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Taking Algeria
Published in Al-Ahram Weekly on 15 - 04 - 2004

Abdul-Aziz Bouteflika is Algeria's president for five more years. Amira Howeidy assesses the impact of the country's elections
The surprise wasn't Algerian President Abdul- Aziz Bouteflika's victory in the 8 April presidential elections. It was the outstanding percentage of votes he received in an election described as fair and monitored by international observers.
According to the final results announced Monday, the president received a staggering 86.5 per cent of the votes, formalising an enormous gap between him and his rivals. Ali Ben Flis, his former prime minister, was considered Bouteflika's main competitor given the president's relentless efforts to weaken his position over the past few months. It was something of a blow, therefore, that Ben Flis, secretary-general of the powerful National Liberation Front (FLN) -- which endured a major split in its ranks between Flis's supporters and Bouteflika's -- received only 6.42 per cent of the votes.
The "moderate" Islamist leader, Abdallah Jaballah came third with 5.02 per cent, followed by Berber leader Said Saadi of the Rally for Culture and Democracy (RCD) at 1.94 per cent, Trotskyite leader Louisa Hanoun of the Labour Party at one per cent and Ali-Fawzi Rebaine, head of the nationalist party Ahd 54, at 0.63 per cent.
Predictably, there were cries of fraud. Ben Flis, Saadi and Jaballah agreed that aggressive rigging took place, arguing that despite monitoring by international observers, the vote was not conducted in a transparent climate. They refused to "recognise" the results. Curiously none of them submitted official complaints. An official in Jaballah's Islah (Reform) Party justified this by saying, "those who rigged left no traces and we were left with no tangible evidence that would allow us to contest the results."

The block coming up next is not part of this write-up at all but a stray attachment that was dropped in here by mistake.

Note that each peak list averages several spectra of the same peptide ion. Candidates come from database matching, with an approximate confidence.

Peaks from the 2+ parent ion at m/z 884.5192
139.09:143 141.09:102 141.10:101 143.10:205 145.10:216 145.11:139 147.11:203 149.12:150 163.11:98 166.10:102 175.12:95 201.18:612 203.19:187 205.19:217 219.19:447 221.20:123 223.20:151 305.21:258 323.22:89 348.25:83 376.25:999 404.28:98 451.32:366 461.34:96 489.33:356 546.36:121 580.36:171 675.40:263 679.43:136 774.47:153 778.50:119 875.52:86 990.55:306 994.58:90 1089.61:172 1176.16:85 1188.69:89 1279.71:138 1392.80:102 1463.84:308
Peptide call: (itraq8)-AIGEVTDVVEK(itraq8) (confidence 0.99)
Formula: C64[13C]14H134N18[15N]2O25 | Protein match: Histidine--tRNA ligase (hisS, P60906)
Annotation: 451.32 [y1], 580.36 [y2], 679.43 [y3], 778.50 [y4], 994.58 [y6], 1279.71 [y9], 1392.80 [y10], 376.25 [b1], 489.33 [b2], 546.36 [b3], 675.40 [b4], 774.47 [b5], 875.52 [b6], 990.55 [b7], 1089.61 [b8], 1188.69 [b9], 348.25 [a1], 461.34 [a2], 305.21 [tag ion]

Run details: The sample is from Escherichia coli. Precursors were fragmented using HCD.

Both Ben Flis and Saadi took matters further by attempting to hold a demonstration protesting the results in Algeria's central 1 May Square, but were stopped by security forces, provoking Interior Minister Yazid Al-Zarhouni to remind the two men that public protests are banned in Algeria by Ben Flis himself when he was prime minister.
"The results are worrying and dangerous," claimed Saadi, "because they reflect a union of dictatorship, corruption and crime. And these are the characteristics of a fascist regime." Even Kim Il Sung, snapped Ben Flis, "wouldn't have gotten better results".
These, however, remain the words of an angry and defeated politician and might only be interpreted as such. But he is not alone. "Bouteflika monopolised the state-run media and adopted the German propaganda methods of World War II," said retired army general, Rashid Ben Yelles. "If the great German people were affected by this kind of propaganda, how can we expect the Algerian people to resist it? The people succumbed and those who hate him couldn't do anything," he added. The retired general went further by accusing "some" of those who monitored the elections of receiving bribes.
The powerful Berber-based Front for Socialist Forces (FFS), which boycotted the elections, issued a statement on Saturday describing the boycott as a "defeat for the regime and those who offer lip-service on democracy". The results, said the party, only revealed what the FFS predicted in advance: "a total farce that offers no ray of light."
Voter turnout was 58 per cent in 30,000 voting stations across the country. According to Interior Ministry figures, 160 international observers monitored the elections.